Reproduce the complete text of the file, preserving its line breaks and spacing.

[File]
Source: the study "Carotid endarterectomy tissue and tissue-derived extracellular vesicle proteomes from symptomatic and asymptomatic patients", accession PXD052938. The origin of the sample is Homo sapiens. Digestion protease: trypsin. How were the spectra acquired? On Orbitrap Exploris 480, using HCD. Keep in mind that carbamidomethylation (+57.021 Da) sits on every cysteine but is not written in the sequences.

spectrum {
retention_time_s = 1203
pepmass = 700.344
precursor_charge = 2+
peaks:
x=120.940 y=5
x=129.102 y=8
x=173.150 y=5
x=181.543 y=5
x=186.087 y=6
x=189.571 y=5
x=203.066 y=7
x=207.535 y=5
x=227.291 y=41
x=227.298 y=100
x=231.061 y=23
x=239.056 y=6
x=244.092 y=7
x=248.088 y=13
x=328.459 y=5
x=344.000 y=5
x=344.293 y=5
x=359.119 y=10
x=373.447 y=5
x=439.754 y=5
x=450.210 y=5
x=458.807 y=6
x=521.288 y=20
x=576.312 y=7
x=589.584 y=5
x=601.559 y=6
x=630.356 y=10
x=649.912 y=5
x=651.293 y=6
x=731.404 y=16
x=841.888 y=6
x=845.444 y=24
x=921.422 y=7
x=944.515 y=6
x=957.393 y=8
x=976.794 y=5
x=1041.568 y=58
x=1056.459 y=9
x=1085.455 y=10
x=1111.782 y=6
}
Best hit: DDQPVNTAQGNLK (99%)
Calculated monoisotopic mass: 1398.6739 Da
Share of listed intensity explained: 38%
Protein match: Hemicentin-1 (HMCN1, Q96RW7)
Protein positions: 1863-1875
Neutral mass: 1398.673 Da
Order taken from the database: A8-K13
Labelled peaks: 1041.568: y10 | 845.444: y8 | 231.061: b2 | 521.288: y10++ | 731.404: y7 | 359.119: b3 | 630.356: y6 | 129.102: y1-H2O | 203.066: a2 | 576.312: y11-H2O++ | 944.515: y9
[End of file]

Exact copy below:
Source: the study "Carotid endarterectomy tissue and tissue-derived extracellular vesicle proteomes from symptomatic and asymptomatic patients", accession PXD052938. The origin of the sample is Homo sapiens. Digestion protease: trypsin. How were the spectra acquired? On Orbitrap Exploris 480, using HCD. Keep in mind that carbamidomethylation (+57.021 Da) sits on every cysteine but is not written in the sequences.

spectrum {
retention_time_s = 1203
pepmass = 700.344
precursor_charge = 2+
peaks:
x=120.940 y=5
x=129.102 y=8
x=173.150 y=5
x=181.543 y=5
x=186.087 y=6
x=189.571 y=5
x=203.066 y=7
x=207.535 y=5
x=227.291 y=41
x=227.298 y=100
x=231.061 y=23
x=239.056 y=6
x=244.092 y=7
x=248.088 y=13
x=328.459 y=5
x=344.000 y=5
x=344.293 y=5
x=359.119 y=10
x=373.447 y=5
x=439.754 y=5
x=450.210 y=5
x=458.807 y=6
x=521.288 y=20
x=576.312 y=7
x=589.584 y=5
x=601.559 y=6
x=630.356 y=10
x=649.912 y=5
x=651.293 y=6
x=731.404 y=16
x=841.888 y=6
x=845.444 y=24
x=921.422 y=7
x=944.515 y=6
x=957.393 y=8
x=976.794 y=5
x=1041.568 y=58
x=1056.459 y=9
x=1085.455 y=10
x=1111.782 y=6
}
Best hit: DDQPVNTAQGNLK (99%)
Calculated monoisotopic mass: 1398.6739 Da
Share of listed intensity explained: 38%
Protein match: Hemicentin-1 (HMCN1, Q96RW7)
Protein positions: 1863-1875
Neutral mass: 1398.673 Da
Order taken from the database: A8-K13
Labelled peaks: 1041.568: y10 | 845.444: y8 | 231.061: b2 | 521.288: y10++ | 731.404: y7 | 359.119: b3 | 630.356: y6 | 129.102: y1-H2O | 203.066: a2 | 576.312: y11-H2O++ | 944.515: y9